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It's winter, and Winterbourne shows up to stay with his aunt, who's now in Rome.
Old Mrs. Costello is back at Daisy-bashing as soon as Winterbourne arrives, talking about how Daisy's been going around with a lot of mustachioed Italians. Clearly, for Mrs. Costello, this adds to their sketchiness factor.
Winterbourne decides not to rush out and visit Daisy right away. After all, according to his aunt's account, she seems to be doing just fine without him. He goes to visit his friend, Mrs. Walker, a middle-aged woman with almost as much social cred as his aunt.
In a stunning coincidence, the Miller trio comes to visit Mrs. Walker a few minutes after Winterbourne arrives. Daisy plays the am-I-joking-or-am-I-really-mad game again about Winterbourne not writing or visiting her right away when he got to Rome.
After a while, she starts gushing about her new "friend" Mr. Giovanelli, one of the mustache guys. She even manages to finagle an invitation for herself and this new love interest to an upcoming party at Mrs. Walker's.
Then she announces she's going to meet Giovanelli right now, at the Pincio, a popular public plaza.
As you can imagine, the thought of meeting an Italian alone in public totally scandalizes Mrs. Walker, who is of the Mrs. Costello school of thought regarding manners and men with mustaches.
Winterbourne accompanies Daisy to the Pincio so that she doesn't have to walk alone, but we also get the sense he's curious about meeting this Mr. Giovanelli character.
He gets a little bossy with Daisy on the way, telling her "You should sometimes listen to a gentleman—the right one" (2.86). Yowza.
Daisy introduces the two guys and she again shows her surprising coolness by not making it awkward.
Winterbourne decides to himself that Giovanelli is handsome, but a sly charmer and a fake gentleman. Real gentlemen don't meet girls alone in public or have elaborate Italian mustaches. But, you ask, what about Winterbourne going alone with Daisy to the castle before? We know, we know. Hypocrisy abounds.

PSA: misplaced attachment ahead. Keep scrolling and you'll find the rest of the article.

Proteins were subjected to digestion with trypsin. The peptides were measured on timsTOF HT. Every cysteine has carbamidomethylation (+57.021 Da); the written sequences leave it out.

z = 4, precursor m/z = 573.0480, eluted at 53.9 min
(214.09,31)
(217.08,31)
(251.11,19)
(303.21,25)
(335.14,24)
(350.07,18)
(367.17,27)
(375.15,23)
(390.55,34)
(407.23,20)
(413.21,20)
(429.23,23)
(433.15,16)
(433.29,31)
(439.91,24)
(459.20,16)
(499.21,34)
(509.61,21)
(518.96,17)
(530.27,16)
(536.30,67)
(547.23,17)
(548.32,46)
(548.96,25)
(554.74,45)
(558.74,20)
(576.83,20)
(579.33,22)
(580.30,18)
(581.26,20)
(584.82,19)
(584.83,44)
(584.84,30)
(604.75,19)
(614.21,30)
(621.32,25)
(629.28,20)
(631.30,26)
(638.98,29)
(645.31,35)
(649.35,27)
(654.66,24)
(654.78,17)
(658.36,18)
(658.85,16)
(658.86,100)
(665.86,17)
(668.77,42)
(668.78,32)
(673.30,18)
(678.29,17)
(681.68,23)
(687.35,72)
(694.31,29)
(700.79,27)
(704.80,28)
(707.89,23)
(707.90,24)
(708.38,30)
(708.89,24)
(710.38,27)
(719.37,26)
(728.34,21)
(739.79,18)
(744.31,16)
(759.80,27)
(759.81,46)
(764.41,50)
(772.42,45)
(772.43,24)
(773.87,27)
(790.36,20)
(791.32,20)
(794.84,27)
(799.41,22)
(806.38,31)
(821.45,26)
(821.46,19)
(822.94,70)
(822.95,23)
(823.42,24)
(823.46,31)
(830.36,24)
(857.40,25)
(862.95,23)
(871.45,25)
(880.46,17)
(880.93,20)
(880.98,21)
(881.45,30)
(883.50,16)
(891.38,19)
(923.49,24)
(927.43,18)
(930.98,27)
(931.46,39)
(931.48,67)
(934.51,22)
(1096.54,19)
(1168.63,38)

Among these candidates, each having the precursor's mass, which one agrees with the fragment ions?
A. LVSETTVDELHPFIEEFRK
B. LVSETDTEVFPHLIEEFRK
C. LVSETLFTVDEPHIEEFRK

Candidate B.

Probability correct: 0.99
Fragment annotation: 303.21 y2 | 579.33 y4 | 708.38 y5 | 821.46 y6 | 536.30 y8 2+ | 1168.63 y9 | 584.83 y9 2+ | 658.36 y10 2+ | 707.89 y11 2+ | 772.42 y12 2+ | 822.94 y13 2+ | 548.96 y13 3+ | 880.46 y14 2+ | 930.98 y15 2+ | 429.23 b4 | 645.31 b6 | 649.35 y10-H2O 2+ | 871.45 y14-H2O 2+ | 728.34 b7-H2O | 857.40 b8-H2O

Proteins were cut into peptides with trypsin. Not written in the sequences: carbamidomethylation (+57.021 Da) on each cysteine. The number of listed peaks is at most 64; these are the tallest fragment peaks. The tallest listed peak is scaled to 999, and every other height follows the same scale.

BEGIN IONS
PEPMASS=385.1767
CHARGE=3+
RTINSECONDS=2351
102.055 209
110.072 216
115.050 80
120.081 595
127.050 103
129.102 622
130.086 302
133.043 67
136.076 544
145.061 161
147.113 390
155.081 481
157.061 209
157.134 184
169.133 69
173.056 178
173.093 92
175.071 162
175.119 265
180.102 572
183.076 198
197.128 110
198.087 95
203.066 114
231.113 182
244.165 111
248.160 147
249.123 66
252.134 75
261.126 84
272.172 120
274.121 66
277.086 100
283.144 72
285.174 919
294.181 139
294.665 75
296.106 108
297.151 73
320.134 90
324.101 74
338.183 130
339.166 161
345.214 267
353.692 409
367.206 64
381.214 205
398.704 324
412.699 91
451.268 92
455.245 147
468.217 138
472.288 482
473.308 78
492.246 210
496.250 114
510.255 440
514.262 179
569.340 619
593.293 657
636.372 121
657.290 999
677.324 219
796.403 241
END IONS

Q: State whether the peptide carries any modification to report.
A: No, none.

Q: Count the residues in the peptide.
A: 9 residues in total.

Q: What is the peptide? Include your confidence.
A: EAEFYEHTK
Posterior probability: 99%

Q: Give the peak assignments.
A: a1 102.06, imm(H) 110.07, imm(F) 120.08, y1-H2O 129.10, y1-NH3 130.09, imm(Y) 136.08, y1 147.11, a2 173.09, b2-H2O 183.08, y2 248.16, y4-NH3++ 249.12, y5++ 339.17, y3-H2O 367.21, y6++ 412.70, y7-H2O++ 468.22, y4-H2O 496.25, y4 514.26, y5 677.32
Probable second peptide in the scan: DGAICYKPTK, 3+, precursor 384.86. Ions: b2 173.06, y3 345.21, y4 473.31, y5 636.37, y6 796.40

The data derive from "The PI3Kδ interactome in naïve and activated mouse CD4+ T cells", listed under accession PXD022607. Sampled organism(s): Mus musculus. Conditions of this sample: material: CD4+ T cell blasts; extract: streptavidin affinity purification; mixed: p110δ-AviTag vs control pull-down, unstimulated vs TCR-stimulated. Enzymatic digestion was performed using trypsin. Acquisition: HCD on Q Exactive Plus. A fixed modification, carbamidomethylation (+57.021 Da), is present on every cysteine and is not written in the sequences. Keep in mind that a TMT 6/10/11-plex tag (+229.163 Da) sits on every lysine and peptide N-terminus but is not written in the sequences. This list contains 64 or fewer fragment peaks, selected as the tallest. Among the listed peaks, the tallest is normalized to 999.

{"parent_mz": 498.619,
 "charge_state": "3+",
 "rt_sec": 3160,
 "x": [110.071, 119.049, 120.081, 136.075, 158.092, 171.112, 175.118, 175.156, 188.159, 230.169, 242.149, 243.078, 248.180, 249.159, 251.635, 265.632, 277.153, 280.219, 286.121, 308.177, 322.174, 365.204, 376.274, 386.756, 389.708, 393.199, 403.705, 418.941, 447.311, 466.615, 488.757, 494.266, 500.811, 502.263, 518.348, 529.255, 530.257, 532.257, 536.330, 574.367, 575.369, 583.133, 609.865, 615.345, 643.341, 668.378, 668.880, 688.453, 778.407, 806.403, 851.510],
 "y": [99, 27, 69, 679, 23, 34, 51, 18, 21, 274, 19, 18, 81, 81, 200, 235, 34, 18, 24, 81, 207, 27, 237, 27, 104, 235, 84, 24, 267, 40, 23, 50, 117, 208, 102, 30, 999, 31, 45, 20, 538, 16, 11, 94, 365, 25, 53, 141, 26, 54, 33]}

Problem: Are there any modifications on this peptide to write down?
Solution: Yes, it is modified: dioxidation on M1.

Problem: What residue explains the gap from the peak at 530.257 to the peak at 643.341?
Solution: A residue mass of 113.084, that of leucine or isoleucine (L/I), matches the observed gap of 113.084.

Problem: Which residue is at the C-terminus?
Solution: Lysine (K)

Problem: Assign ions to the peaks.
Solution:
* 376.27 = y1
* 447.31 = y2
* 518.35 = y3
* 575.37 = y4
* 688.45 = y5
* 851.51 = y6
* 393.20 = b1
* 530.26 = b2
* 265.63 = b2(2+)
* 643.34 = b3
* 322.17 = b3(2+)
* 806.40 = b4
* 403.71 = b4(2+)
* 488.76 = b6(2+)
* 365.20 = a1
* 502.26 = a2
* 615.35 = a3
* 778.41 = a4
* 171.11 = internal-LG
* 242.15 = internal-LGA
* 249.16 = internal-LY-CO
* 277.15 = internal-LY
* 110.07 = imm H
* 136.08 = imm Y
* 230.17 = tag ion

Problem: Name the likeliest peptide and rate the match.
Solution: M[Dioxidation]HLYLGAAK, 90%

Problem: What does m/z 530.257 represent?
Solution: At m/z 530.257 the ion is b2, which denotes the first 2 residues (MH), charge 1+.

Mrs. Walker pulls up next to the trio in her carriage and waves Winterbourne over to convince him to convince Daisy not to walk around in public with two men. Winterbourne responds that maybe it's not such a big deal.
Daisy comes over to the carriage with Giovanelli and things get tense pretty quickly between her and Mrs. Walker. It ends with Mrs. Walker practically ordering her to get in the carriage.
Daisy asks Winterbourne if he thinks she should get in the carriage, and he gives her a big ol' yes. Daisy laughs and says she'd rather be improper and enjoy her walk with Giovanelli.
A tearful Mrs. Walker asks Winterbourne to come ride with her. He does, all the while listening to her complain about Daisy's improprieties.
Winterbourne gets out and walks home alone. On his way, he sees Giovanelli and Daisy cozying up to one another in the sunset like the cover of one of those love song compilation albums they advertise on late-night TV.
Three days later, Mrs. Walker has the party. Mrs. Miller arrives without her daughter and tells Winterbourne that Daisy is at home alone with Mr. Giovanelli—womp womp—and will be coming soon.
Daisy comes late—after eleven, gasp!—alone with Giovanelli. It's one of those party fouls where everyone stops talking and stares.